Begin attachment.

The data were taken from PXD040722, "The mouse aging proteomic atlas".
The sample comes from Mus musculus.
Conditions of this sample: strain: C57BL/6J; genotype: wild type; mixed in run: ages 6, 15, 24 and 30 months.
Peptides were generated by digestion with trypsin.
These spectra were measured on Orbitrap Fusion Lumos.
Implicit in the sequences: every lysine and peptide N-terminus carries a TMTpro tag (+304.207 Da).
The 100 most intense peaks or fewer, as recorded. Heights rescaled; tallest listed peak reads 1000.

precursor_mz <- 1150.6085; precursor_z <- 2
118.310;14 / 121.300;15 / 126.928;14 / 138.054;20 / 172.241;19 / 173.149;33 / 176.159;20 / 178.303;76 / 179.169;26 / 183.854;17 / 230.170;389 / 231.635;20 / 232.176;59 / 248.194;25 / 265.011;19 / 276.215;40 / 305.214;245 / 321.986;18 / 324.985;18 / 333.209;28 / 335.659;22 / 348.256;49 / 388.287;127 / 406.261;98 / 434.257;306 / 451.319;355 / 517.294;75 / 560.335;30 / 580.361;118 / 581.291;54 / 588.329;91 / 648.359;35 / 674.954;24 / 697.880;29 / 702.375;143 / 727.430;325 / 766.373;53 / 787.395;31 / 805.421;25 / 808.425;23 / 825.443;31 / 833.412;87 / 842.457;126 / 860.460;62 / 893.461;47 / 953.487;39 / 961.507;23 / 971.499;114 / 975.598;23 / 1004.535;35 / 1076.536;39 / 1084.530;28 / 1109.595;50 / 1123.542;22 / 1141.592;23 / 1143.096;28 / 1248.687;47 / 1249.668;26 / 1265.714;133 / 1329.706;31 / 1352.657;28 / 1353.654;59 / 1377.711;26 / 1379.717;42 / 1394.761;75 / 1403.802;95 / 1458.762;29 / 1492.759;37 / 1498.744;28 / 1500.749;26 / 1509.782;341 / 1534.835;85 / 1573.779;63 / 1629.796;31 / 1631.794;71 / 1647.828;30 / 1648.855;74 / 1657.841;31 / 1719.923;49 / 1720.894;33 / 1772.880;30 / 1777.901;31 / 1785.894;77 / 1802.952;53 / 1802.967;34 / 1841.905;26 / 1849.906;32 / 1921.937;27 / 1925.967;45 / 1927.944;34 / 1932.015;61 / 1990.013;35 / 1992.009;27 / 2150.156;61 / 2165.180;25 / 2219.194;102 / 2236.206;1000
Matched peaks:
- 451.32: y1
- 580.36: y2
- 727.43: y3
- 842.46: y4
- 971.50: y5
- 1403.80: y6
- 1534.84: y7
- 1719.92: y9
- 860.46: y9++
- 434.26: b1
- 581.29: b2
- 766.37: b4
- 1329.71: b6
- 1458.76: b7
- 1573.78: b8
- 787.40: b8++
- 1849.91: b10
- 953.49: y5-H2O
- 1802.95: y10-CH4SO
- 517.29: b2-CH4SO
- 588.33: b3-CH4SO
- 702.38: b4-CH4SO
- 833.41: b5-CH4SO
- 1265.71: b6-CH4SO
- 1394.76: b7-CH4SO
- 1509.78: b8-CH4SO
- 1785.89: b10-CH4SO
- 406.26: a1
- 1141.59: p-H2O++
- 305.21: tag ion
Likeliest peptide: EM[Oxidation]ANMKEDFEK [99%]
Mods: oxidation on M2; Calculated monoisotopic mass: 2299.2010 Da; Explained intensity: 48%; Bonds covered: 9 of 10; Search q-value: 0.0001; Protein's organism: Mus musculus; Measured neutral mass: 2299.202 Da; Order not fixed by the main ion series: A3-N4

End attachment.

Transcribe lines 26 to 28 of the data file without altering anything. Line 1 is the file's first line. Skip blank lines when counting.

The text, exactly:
- 787.40: b8++
- 1849.91: b10
- 953.49: y5-H2O